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Pro tips: How to find the best real estate agent for you

Published: Wednesday, October 25, 2017 @ 6:07 PM

Finding the right real estate agent is like finding someone to spend your life with: it may take longer than you think and requires a lot of work, but the perfect match is out there waiting for you — you just have to find the one.

While reading reviews and getting referrals from friends and family can be helpful, this may not be as valuable as you might think.

“When you lean on friends and family for recommendations, you may end up with an agent who doesn’t meet your exact needs. Finding an agent on popular websites can be problematic as well. Many agents can pay for placement on websites that rank by customer reviews,” suggests Sumant Sridharan, HomeLight COO.

Use the following tips to dig deeper in your search and find your real estate agent soul mate. The right agent will be the difference between a fulfilling and successful home buying or selling experience and one that’s stressful, drawn out and expensive.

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Pro tips: How to find the perfect real estate agent

Ask the right questions

When looking for a real estate agent, you’re interviewing them on what they can do for you — asking questions is a necessary part of this process.

“You’re entitled to get your questions answered and to understand the full picture before entering any contracts or agreements. If an agent doesn’t satisfactorily answer your questions—or refuses to discuss something with you — keep looking,” according to How to Choose a Real Estate Agent .

Add following questions to your list, or use them as a starting point:

  • What’s your experience like? Who do you normally work with?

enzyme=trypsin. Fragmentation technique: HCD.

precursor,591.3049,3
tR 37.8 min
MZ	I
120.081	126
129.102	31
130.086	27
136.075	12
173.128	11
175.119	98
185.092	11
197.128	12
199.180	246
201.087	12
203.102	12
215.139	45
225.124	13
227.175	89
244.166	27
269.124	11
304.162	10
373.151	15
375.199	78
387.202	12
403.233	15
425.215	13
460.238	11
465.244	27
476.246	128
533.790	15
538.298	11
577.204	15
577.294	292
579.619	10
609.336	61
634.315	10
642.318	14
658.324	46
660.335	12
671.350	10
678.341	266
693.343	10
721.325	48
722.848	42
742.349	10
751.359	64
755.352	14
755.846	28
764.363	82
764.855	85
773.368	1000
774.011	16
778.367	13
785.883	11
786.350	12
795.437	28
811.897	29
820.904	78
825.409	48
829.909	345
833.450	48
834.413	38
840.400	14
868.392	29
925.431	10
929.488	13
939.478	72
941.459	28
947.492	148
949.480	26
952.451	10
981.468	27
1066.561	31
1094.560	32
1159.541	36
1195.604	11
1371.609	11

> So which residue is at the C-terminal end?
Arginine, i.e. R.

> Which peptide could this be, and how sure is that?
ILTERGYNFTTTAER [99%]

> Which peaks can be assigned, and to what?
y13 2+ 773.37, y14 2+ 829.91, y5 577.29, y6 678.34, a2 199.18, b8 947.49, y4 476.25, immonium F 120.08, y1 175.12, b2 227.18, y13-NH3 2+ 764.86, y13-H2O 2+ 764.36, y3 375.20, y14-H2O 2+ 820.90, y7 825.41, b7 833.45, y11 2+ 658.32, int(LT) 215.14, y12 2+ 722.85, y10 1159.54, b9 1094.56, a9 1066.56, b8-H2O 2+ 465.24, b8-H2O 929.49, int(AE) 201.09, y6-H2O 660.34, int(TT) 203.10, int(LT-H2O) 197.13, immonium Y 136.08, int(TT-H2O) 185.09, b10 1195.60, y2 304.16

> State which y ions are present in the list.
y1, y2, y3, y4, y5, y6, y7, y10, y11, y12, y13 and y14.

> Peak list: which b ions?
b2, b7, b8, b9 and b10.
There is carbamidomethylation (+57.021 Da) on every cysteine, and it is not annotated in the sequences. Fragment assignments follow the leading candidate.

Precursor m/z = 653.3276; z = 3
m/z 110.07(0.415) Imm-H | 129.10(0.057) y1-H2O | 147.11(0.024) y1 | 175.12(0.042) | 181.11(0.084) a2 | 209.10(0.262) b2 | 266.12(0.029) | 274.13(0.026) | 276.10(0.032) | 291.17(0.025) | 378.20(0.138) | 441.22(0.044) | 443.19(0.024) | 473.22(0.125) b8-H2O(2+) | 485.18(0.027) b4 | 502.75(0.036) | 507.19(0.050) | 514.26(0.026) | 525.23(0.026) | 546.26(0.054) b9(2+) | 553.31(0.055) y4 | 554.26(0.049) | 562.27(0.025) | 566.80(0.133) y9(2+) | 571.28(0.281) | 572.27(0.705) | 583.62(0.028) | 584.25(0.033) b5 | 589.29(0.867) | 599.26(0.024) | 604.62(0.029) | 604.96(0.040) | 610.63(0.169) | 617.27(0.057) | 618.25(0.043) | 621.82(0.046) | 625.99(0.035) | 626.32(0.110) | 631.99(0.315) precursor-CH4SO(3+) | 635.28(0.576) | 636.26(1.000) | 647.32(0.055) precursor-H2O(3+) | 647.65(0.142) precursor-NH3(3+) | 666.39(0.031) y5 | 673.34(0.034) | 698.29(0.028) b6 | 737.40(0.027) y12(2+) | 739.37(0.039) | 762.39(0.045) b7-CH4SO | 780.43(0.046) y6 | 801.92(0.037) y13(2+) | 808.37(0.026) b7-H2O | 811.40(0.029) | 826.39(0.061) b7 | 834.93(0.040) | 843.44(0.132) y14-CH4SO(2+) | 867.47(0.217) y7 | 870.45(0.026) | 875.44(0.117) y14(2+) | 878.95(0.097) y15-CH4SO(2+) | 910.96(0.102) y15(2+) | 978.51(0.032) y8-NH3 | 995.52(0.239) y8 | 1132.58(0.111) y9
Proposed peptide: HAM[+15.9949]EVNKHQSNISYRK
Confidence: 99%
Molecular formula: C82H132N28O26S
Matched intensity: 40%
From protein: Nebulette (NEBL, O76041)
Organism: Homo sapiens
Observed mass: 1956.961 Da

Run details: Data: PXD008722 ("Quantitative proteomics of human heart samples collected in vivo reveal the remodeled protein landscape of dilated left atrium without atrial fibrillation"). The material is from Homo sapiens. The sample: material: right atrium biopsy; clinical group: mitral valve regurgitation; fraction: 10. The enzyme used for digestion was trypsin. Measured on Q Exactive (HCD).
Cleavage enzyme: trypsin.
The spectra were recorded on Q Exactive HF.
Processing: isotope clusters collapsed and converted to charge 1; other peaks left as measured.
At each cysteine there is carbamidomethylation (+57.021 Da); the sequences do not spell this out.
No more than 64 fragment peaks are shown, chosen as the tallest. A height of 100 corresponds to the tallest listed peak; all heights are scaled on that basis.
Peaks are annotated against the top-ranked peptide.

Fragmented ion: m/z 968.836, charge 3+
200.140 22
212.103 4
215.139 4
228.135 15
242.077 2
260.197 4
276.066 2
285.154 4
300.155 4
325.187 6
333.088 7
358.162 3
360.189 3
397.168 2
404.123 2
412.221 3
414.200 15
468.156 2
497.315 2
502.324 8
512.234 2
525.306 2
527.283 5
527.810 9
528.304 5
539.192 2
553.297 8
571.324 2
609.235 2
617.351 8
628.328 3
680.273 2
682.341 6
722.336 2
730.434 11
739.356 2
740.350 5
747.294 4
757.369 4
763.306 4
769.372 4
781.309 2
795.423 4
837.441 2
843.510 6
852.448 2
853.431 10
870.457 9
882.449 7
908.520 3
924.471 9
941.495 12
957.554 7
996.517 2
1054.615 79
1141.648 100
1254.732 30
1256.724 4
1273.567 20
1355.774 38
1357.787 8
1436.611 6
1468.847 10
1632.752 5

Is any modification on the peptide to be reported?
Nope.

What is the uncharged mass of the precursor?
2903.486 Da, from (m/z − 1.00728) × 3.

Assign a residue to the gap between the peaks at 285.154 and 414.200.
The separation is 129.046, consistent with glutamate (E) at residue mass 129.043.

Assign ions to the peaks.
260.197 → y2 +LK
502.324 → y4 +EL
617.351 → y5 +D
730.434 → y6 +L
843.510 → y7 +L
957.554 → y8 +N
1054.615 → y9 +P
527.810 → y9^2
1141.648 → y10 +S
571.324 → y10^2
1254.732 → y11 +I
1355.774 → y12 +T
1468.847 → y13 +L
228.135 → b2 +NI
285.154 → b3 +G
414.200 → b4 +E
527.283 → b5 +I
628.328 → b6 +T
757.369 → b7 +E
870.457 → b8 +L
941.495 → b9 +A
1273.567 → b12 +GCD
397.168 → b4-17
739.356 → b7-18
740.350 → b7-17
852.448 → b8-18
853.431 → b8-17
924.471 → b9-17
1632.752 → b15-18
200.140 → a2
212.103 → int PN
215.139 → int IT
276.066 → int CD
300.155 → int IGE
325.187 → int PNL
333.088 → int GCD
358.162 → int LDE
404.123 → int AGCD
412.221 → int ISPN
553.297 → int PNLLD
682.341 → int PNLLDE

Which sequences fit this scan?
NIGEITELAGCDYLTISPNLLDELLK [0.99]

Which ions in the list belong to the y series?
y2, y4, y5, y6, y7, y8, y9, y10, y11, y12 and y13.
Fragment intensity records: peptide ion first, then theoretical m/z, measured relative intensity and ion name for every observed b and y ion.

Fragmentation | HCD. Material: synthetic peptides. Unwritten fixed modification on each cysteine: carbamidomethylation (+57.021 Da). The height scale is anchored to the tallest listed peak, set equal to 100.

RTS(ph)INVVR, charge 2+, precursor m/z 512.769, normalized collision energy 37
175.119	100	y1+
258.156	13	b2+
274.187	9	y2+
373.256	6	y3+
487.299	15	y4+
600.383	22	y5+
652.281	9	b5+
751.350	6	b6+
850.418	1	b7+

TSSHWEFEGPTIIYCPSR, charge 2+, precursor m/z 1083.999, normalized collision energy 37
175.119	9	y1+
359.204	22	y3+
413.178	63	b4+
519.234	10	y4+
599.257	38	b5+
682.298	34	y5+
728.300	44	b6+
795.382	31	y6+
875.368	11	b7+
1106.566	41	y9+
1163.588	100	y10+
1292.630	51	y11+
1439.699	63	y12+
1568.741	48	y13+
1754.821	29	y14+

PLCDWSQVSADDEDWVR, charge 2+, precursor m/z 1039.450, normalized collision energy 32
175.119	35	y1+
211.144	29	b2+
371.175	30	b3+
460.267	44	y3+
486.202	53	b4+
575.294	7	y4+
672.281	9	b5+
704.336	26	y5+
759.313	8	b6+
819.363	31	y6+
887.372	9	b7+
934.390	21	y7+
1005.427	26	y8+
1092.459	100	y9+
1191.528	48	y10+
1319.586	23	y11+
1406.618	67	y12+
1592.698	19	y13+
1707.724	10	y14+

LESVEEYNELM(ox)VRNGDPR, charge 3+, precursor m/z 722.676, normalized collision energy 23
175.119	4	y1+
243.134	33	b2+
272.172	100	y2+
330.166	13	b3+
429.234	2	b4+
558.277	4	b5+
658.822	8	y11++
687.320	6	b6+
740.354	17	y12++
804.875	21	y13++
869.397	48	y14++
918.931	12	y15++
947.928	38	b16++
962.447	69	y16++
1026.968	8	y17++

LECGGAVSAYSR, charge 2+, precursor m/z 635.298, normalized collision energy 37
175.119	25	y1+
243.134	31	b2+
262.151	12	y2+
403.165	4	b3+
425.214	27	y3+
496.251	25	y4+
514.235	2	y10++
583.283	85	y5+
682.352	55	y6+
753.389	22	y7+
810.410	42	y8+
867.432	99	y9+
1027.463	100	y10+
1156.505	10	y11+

• How will we communicate? How often will you be in touch?
  • What’s your process for helping your clients look for a property to buy?
  • Can you provide references, or connect me with past clients of yours?
  • What is your strategy for negotiating offers and counteroffers?

In addition to interviewing, Sridharan suggests looking into their transaction history: “The best way to find a great real estate agent is by analyzing their transaction history. Then you can see how many homes they’ve sold in your area, the average time it takes them to sell a home, along with many other informative metrics. You’ll get a clear picture of who can sell your house faster and for more money.”

RELATED: How to get trusted referrals for home repairs

Trust your instincts

Working with a real estate professional is like entering into a relationship, suggest experts at Vegas One Realty, which means you have to get along. If you don’t feel that personal connection in your gut, keep looking for another agent:

“If you don’t ‘click’ from the get-go, you’re not likely to get along well as the process moves along. No matter how impressive an agent’s resume or reputation is, if you don’t like them, move on to someone else.”

This is why the interview process, and asking the right questions, is so important. Knowing how you feel about them as a person and assessing their answers will guide you to the right person.